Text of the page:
US moves to isolate Russia from 'community of civilized nations'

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The Obama administration on Sunday worked to isolate Russia on the world stage, even as its president, Vladimir Putin, showed no signs of rolling back his military intervention in Ukraine.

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President Obama spoke by phone with leaders from Great Britain, Germany and Poland, and he dispatched Secretary of State John Kerry to Kiev on Tuesday for a show of solidarity with the new Ukrainian government.

After suspending preparations for an upcoming Group of 8 summit in Sochi, the administration began canceling lower-level diplomatic and economic meetings with Russian counterparts. And senior administration officials warned that Russia could be booted from the G-8 altogether, and its economy would suffer because of Putin’s decision to occupy the Crimean peninsula following the ouster last week of Ukraine’s pro-Russia President Viktor Yanukovych.

The strategy, described in a briefing senior administration officials discussed on the condition of anonymity, was aimed at demonstrating to Putin that his intervention in Crimea would not go unpunished, while also offering him “an off-ramp” if he chose to reverse course.

“It is Russia’s choice to behave in this manner,” one senior administration said. Russia can choose whether it wants to return “to the community of civilized nations.”

Yet, it was unclear Sunday if Putin cared or was even listening to the condemnation of Obama and U.S. allies. He sought and received authorization from the Russian Parliament for military force just hours after Obama warned him to stay out of Ukraine, and administration officials acknowledged Russia had reinforced its military position over the weekend.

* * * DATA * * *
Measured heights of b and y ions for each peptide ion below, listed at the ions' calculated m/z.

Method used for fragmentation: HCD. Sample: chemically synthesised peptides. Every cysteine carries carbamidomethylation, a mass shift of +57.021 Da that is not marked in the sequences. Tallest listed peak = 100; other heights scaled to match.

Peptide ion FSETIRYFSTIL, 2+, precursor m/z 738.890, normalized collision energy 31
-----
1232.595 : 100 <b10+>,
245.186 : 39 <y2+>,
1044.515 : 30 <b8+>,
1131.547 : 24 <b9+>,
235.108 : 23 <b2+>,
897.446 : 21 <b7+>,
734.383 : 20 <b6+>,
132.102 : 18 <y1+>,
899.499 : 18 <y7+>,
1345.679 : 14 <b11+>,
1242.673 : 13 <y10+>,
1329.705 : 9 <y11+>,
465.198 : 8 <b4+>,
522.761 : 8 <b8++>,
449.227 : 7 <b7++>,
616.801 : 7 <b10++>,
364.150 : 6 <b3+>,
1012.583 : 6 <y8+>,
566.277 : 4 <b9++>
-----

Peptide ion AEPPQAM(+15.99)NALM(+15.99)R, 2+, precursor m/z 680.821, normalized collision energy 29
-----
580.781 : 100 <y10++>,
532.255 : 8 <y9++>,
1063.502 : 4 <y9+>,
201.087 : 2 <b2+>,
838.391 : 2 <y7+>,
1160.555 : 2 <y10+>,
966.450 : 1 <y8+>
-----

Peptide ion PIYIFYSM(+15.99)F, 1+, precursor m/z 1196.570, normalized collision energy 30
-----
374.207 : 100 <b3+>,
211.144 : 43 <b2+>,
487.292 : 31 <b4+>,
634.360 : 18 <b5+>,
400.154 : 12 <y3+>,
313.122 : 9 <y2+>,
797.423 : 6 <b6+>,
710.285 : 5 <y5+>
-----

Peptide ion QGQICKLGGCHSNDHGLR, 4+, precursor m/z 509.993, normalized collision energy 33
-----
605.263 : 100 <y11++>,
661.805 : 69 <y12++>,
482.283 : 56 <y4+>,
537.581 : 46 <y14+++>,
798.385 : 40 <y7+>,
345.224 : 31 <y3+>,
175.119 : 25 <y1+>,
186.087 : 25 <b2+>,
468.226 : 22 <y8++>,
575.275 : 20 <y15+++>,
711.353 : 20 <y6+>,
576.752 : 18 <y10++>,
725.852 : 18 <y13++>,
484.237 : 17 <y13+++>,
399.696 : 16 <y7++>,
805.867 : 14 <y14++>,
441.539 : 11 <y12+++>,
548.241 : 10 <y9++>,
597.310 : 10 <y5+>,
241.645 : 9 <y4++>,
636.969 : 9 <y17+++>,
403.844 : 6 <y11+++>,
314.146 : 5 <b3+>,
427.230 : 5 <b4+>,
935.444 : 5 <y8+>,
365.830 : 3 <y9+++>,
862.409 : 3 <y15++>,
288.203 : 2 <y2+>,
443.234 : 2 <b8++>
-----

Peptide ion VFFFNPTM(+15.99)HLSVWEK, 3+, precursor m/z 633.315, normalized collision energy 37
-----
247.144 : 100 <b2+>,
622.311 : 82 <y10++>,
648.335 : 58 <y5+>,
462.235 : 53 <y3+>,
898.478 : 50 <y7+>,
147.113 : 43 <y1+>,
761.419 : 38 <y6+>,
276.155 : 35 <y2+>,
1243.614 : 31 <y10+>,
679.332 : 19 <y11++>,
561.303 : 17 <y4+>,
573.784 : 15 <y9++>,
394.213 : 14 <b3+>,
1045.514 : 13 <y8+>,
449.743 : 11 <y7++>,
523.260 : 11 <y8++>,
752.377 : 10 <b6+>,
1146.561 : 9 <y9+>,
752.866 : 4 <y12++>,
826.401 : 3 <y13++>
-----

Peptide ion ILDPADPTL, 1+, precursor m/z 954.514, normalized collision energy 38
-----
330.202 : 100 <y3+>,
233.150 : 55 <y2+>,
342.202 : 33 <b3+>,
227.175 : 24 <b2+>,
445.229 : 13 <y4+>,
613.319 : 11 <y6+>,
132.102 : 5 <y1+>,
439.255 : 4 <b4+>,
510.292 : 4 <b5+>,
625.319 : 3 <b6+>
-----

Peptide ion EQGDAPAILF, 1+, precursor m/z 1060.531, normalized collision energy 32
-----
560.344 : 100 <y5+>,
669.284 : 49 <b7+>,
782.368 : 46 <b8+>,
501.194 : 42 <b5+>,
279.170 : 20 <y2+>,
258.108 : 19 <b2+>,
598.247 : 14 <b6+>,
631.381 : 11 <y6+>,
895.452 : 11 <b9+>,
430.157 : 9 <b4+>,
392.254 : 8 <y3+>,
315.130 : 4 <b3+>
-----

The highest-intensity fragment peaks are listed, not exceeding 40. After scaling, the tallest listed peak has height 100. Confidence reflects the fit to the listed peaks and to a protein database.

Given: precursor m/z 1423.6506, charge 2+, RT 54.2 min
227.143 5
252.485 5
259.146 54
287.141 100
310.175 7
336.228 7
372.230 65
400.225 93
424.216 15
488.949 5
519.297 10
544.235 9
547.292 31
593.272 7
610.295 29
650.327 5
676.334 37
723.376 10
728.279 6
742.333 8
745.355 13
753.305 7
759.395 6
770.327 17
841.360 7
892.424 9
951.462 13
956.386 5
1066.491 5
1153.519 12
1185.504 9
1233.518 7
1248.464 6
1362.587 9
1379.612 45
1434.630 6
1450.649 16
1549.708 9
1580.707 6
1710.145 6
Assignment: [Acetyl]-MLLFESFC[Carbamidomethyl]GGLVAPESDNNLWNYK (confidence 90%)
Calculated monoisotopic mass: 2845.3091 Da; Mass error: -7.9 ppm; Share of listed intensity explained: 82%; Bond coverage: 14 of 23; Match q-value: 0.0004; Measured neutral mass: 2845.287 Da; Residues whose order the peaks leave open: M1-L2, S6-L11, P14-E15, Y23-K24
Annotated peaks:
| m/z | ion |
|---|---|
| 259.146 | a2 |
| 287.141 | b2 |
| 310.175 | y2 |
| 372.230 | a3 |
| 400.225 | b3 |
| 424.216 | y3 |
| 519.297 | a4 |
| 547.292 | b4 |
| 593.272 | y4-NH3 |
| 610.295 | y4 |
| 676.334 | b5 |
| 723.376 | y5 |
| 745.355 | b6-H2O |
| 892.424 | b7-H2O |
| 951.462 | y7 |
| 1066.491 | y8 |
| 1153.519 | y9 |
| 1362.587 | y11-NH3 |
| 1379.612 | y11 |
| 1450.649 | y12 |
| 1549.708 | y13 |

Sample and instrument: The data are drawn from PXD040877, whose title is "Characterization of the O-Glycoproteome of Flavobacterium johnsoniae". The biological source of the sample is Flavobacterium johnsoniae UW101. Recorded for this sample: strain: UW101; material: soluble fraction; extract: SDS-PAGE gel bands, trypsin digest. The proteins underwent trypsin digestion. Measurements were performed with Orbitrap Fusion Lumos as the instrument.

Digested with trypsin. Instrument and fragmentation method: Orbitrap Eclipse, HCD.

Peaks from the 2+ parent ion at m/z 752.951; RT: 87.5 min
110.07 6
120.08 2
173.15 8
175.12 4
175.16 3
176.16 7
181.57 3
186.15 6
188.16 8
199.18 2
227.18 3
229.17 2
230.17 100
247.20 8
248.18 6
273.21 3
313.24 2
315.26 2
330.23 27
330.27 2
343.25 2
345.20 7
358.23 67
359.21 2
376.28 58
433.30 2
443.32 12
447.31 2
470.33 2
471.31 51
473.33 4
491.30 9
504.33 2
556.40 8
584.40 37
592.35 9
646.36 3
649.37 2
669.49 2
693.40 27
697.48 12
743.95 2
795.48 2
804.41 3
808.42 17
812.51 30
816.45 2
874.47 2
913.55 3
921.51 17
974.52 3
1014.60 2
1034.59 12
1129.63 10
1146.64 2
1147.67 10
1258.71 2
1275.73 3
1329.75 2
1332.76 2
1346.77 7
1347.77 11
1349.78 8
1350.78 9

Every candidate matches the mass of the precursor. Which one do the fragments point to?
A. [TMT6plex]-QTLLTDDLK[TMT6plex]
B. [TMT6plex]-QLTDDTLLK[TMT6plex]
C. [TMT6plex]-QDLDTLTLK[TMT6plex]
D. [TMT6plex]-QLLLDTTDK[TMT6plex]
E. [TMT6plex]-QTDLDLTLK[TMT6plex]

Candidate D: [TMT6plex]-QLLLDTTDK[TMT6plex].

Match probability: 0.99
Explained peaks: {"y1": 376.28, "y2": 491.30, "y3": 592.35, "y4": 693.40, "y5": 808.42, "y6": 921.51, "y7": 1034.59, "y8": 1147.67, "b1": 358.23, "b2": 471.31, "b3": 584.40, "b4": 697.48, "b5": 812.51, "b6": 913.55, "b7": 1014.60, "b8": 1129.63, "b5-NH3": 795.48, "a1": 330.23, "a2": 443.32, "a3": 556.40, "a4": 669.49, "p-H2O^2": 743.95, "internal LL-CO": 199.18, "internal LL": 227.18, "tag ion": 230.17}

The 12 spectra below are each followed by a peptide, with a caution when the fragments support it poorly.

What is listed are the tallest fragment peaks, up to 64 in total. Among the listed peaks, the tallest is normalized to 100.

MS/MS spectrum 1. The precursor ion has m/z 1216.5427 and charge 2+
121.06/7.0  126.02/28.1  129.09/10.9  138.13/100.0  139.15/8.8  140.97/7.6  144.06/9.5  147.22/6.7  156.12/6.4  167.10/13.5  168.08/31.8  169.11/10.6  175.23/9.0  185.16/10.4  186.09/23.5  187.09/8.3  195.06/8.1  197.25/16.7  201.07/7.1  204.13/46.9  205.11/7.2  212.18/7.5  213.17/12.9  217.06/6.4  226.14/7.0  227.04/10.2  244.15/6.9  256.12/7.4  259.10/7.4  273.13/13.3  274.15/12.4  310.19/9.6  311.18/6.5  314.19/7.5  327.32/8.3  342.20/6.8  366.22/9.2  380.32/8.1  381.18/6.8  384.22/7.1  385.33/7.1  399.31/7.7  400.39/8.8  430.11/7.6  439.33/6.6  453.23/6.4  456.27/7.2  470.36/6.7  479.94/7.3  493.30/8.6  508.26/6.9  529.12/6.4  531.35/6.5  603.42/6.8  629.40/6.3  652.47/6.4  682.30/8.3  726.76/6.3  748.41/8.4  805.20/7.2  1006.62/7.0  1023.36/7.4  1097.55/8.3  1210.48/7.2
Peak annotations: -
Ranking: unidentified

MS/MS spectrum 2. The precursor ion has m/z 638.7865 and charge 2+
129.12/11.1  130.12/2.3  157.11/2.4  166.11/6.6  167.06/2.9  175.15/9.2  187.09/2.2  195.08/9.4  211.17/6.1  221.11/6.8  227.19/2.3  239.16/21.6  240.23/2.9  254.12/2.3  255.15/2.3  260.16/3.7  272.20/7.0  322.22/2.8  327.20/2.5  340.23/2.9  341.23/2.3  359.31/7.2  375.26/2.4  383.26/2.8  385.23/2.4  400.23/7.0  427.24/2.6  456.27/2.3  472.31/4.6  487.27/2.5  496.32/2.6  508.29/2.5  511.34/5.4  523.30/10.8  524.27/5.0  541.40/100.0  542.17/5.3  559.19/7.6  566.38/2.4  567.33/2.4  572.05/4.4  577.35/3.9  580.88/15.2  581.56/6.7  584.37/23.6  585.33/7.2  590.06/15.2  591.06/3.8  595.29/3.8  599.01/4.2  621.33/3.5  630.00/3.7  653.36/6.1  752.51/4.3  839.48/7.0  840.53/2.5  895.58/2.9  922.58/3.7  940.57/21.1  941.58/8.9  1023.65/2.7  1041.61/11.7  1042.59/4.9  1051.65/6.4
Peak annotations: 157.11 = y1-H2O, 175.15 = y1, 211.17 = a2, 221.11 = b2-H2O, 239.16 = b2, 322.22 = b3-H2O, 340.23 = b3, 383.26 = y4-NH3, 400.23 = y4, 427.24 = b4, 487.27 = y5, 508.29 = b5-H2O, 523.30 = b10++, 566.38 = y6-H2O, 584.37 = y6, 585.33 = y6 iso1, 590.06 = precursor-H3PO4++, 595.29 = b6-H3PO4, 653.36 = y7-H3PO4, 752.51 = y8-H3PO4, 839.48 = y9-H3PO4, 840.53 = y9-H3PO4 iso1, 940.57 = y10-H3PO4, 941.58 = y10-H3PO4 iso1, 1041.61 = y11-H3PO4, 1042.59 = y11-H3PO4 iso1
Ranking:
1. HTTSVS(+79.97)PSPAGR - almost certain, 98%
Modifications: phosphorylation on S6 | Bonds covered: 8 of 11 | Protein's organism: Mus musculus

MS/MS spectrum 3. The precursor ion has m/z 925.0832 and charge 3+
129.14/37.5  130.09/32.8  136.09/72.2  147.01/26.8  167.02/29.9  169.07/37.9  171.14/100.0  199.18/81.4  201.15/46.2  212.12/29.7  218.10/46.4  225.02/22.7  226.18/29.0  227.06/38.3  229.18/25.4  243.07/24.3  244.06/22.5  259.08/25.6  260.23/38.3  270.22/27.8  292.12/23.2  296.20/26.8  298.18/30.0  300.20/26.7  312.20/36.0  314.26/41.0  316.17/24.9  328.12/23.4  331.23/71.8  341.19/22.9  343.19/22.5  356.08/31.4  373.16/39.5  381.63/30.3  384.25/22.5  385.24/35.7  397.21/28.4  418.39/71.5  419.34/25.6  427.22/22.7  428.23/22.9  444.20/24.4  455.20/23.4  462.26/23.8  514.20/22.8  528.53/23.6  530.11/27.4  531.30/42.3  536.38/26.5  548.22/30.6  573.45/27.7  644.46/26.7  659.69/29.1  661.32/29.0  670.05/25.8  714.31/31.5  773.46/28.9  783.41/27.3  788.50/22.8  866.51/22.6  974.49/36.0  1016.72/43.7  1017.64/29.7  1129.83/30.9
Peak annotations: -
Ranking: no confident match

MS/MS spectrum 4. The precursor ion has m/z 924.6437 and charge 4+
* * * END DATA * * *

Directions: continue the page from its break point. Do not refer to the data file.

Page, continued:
The administration officials said there are more than 6,000 Russian troops in Ukraine, and its forces now had “complete operational control of Crimea.” The U.S. has seen evidence of unrest and “ethnic skirmishes” in eastern Ukraine, an official said, although it does not believe Russian forces have taken over areas outside of Crimea.

Asked if the administration had any reason to believe Putin was responding to the pressure and the condemnation, a senior official replied with a implicit shot at former President George W. Bush: “We in this administration have made it a practice not to look into Vladimir Putin’s soul.”

The officials noted the steep drop in recent days in the value of the Russian ruble and argued Putin had “badly miscalculated.”

“The Russian economy really is quite vulnerable,” a senior administration official said.

The officials said the U.S. had suggested sending international monitors to take the place of Russian forces in Crimea to assuage Putin’s concern for the safety of ethnic Russians and minority populations, which he cited as the rationale for the military intervention. Putin “did not slam the door on that,” a senior administration official said.

The U.S. is not considering any kind of military intervention at this stage, the officials said.

“Right now we are focused on political and economic and diplomatic options,” a senior administration official said. “We are looking to de-escalate this.”

The U.S. is working with the International Monetary Fund on an aid package for Ukraine, although an administration official said the country’s economic challenges were mainly “short-term” in nature because of their natural gas reserves.

“Ukraine is a very rich country and will be even richer when its natural gas is exploited,” the official said.

Earlier Sunday, Kerry took the Sunday new shows to accuse Putin of a “brazen act of aggression” straight out of the 19th century.

“It’s a 19th century act in the 21st century that really puts into question Russia’s capacity to be in the G-8,” Kerry said on ABC’s “This Week.”

He called on Congress to put together an economic aid package for Ukraine and said the U.S. would be prepared to impose economic sanctions on Russia.

“It may well come that we have to engage in that kind of activity, absolutely. I think all options are on the table,” he said.